Here's some comments on the problem with using composites for highly loaded safety
critical items like your primary means of steering
. I've provided them to assist you in being able to understand the technical aspects as you work to get your vessel repaired. Note that I'm not criticising the manufacturer of the yacht.
Some of the comments on the composite failure are interesting. The rudder
has obviously been in service
for a while so comments about gelcoat
and voids is somewhat spurious. I would not be making professional judgements on the actual failure mechanism without careful inspection
at both the macro and micro level.
Using a composite post is great for the manufacturer but a less than ideal option for the boat user. Here's why. A composite post is cheap
and easy to make and meet the manufacturer's build quality control. Composites have high specific stiffness (stiff and light) but poor abrasion resistance (low hardness) and very low toughness compared to a structural steel
option. They make sense for well maintained performance and racing
yachts where they are inspected frequently or parts
are replaced on a strict schedule.
As an engineer
i would consider this design (foam filled composite post) to be non optimum when offshore
cruising and as a yacht owner i would consider the design to be insufficiently robust necessitating frequent inspection
and / or replacement. A risk based rationale for the manufacturer using this design would likely pass a spreadsheet cost benefit analysis due to the low probability of occurrence. I always demand risk based assessment to include probability, severity and detectability. Often detectability is ignored because it will discount many cheaper options for the manufacturer.
A solid steel
rudder post, either heat treated high strength martensitic stainless (4xx series) or a lower strength corrosion
resistant alloy such as 316L is tougher than a composite option and therefore will typically fail gracefully giving you feedback that something is wrong. A tubular option could easily meet the strength requirements but also introduces buckling as a failure mechanism. This is why the older blue water yachts typically have a solid rudder post which is way over designed from a static strength perspective.
Note that the primary failure mechanism for a rudder post, that i would use during design will be low cycle fatigue after a high point stress loading from an impact. This is why rudder posts typically didn't fail from an actual impact but generally some time after at a stress loading that can be less than the design stress level. Pros and cons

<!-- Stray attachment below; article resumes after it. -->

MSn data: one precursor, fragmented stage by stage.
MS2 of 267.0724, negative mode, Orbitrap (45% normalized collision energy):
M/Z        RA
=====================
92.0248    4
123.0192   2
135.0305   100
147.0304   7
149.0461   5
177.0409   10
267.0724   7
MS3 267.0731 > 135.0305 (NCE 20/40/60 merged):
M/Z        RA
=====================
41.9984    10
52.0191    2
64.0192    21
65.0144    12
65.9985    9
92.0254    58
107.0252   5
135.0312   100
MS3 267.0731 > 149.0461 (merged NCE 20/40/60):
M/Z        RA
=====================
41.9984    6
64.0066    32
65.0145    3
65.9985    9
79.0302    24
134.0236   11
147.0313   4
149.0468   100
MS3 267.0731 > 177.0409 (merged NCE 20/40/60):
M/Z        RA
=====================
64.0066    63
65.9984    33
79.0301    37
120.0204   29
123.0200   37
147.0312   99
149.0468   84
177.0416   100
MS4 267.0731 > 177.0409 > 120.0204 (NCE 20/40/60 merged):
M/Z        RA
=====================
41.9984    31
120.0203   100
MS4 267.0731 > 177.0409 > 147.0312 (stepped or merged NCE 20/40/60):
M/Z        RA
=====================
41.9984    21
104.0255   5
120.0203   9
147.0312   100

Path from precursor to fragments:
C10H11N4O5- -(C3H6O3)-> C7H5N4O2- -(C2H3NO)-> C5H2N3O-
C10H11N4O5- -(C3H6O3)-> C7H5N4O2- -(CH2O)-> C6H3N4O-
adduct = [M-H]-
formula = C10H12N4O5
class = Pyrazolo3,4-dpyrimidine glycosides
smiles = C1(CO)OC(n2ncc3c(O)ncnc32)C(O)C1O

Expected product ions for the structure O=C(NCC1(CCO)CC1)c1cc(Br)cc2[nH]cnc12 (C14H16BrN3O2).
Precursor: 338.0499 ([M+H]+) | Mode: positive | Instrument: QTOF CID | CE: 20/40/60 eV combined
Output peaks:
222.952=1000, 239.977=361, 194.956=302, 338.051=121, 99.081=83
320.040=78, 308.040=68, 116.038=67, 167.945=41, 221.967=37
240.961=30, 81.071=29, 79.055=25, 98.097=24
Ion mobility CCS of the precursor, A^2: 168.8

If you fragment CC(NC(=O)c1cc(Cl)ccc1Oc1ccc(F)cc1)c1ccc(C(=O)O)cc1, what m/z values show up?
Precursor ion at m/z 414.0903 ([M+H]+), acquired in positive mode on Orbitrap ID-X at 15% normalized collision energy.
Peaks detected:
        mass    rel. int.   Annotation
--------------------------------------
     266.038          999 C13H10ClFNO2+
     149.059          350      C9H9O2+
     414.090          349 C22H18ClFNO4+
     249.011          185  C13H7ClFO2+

Option 1 - replace rudder with a manufacturer supplied item
- Potentially a relatively simple fitment providing no other structural damage
- potentially some form of guarantee although in practice this will be limited and will favour the manufacturer and not you
- Foam filled composite rudder post will always fail catastrophically and will be not survive any impact.
- a prudent risk based approach will necessitate that you have a secondary rudder
Option 2 - design and fabricate a steel rudder post and bearing mounts
- design can both functional and survivable by design and material selection
- can build in fail safes rather than just shear off
- can be intentionally designed to fail gracefully
- your location may not give you access to a competent designer
- you will need to ensure the new design doesn't introduce any new emergent problems. The manufacturer may counter that the rudder is designed to be sacrificial to avoid impacting the integrity of the hull
during a rudder impact. This is an entirely plausible design decision and is the reason why yachts are classed as either coastal or offshore
Personally, in your current
situation cruising offshore, Option 1 plus a secondary rudder is probably the best you can manage. I would place lots of pressure on the manufacturer to support you because their choice of design is a significant factor in your current
dilemma and many of their yachts travel the globe. Their reputation is important and it is in their best interests to see you back sailing asap.